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Deforestation and land degradation are intensifying the climate crisis and causing widespread damage to the livelihoods of poor people around the world, a landmark report has found.
The Special Report on Climate Change and Land, released on 8 August by the Intergovernmental Panel on Climate Change (IPCC), warns that deforestation exacerbates the effects of climate change, such as water scarcity, drought and food shortages. Deforestation may briefly open up virgin land for farming, but this soon dries up and deteriorates, the report’s authors warn.
On average, the area of land suffering from drought has increased by just over 1 per cent a year since 1961, they found. This adds to the impact of global warming, the report states, with land areas having warmed twice as much as the global average surface temperature – which includes oceans – and deforested land likely to be even hotter.
Around 500 million people now live in areas experiencing desertification, the report said, and are likely to face more food supply disruption and water shortages.
“The risk of deforestation and land degradation to food security has increased… We have to urgently roll out sustainable farming practices, many of which can be profitable in three to five years”
Valérie Masson-Delmotte, research director, French Alternative Energies and Atomic Energy Commission
Valérie Masson-Delmotte, research director at the French Alternative Energies and Atomic Energy Commission, and co-author of the report, told a press conference in Geneva: “The risk of deforestation and land degradation to food security has increased based on new knowledge presented in the report. We have to urgently roll out sustainable farming practices, many of which can be profitable in three to five years.”
Women, elderly people and the poorest will be particularly vulnerable, the IPCC warned, as they are the most likely to rely on smallholder farms and have fewer means to adapt farming practices.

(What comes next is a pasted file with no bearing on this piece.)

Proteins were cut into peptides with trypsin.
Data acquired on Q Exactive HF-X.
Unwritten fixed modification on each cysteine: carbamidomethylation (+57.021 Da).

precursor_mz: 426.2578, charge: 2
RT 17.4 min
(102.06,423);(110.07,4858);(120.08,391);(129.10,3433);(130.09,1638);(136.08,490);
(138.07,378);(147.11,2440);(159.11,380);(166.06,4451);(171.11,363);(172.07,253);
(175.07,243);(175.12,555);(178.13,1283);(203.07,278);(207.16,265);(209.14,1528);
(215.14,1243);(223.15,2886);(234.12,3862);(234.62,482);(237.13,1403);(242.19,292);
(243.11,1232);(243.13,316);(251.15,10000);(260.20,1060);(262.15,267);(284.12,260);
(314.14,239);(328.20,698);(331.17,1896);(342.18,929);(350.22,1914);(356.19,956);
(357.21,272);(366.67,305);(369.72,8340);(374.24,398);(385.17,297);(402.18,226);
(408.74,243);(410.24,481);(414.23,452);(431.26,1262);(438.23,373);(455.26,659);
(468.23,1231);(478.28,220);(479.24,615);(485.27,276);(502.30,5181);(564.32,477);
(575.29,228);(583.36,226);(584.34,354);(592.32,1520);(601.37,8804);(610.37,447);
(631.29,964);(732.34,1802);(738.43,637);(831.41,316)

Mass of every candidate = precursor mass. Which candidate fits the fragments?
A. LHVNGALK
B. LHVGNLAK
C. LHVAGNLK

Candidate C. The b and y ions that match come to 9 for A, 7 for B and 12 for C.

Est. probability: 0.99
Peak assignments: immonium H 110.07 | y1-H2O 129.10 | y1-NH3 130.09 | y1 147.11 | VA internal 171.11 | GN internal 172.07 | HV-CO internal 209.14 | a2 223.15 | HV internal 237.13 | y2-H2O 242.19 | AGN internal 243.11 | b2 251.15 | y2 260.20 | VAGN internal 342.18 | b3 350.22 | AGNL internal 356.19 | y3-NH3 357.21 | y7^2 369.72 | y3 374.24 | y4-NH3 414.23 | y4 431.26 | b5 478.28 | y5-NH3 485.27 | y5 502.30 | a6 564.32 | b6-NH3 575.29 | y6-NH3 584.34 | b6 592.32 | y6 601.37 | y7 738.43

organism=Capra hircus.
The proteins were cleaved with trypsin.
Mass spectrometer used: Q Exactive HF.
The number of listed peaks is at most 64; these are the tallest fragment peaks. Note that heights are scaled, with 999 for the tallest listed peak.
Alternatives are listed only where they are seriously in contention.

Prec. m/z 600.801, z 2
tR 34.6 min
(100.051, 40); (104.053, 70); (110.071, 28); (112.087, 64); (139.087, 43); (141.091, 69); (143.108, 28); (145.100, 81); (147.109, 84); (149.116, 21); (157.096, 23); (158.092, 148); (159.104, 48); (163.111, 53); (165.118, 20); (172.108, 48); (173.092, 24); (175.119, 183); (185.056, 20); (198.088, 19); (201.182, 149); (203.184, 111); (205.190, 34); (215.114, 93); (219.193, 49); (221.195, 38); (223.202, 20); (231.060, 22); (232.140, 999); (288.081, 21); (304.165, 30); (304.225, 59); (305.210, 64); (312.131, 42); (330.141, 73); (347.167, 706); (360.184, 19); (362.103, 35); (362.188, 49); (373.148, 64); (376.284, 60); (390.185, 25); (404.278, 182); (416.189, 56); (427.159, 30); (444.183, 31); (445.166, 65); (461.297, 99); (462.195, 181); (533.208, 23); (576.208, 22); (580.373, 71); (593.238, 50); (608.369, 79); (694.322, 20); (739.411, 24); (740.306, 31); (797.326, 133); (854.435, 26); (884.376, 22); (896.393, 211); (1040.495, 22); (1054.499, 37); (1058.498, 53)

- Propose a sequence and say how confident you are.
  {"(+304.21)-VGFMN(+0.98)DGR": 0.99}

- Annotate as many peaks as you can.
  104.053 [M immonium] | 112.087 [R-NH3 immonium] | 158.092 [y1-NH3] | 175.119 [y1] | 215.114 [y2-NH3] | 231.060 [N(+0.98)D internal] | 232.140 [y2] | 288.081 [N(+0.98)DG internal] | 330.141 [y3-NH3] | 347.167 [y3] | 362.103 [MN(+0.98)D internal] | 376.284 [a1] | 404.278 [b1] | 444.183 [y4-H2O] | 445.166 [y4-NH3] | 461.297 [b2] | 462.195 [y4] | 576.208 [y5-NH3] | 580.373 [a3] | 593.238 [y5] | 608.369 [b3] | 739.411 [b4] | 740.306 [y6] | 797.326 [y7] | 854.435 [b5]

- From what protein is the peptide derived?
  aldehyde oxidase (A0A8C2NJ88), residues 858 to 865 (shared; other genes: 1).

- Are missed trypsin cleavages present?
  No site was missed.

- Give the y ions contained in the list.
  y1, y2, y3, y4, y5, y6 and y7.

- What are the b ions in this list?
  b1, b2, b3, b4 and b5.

Marta Rivera-Ferre, one of the report’s lead authors and a food systems researcher at the University of Vic – Central University of Catalonia in Spain, told SciDev.Net: “Women, even though in developing countries they have a big role in farming, have less access to land and less decision-making power. At the same time, women hold important knowledge about how to produce food in very adverse conditions. We need to create institutional and governance conditions to allow them to practise their capacity for making the system work.”
Such pressures on the food system come at a time when the global population is rising, with more and more people able to afford a meat-rich, Western-style diet. This drives deforestation to make space for crops grown to feed animals, as well as soil-depleting crops such as palm oil, sugar cane and maize grown for syrup, says Rivera-Ferre.
“Western diets are one of the driving forces of deforestation in other parts of the world,” she added.
Demand for such products also increases trade and related food waste because of bad storage and handling. Around 25 to 30 per cent of food produced around the world is lost or wasted, the report said. It suggested “factoring environmental costs into food”, and highlighted the importance of indigenous knowledge and methods in making land use more sustainable.
Alisher Mirzabaev, also a lead author and economist at the Center for Development Research at the University of Bonn in Germany, told SciDev.Net: “In developing countries, food losses occur at the farming and production level, whereas in rich countries they happen at the consumption level. Measures like better post-harvest storage, reduced tillage and indigenous irrigation methods could help a lot.”
Emissions caused by agriculture, forestry and other land use resulted in 12 million metric tonnes of annual carbon dioxide emissions — around 23 per cent of all manmade CO2 emissions in 2007 — 2016, the report found. However, it noted that land can also act as a carbon sink, leaving net emissions of around 5 million tonnes of CO2 a year.Soil sequesters carbon if it is allowed to build up without tillage, and tree cover stores carbon as long as it is maintained. The report strongly recommends afforestation, stating that up to 5.8 million tonnes of CO2 emissions could be saved annually through reducing deforestation and planting more trees.
Reyes Tirado, a scientist at the Greenpeace Research Laboratory in Exeter, United Kingdom, told SciDev.Net: “We can free up vital land space being used for animal feed and grazing through healthier plant-rich diets and ecological farming practices that will help sequester carbon in the soil and increase biodiversity.
“Land degradation can be avoided, and degraded farms put back into producing food, by ecological farming practices that focus on taking care of the soil. But farmers need support in learning and applying these practices that build resilience.”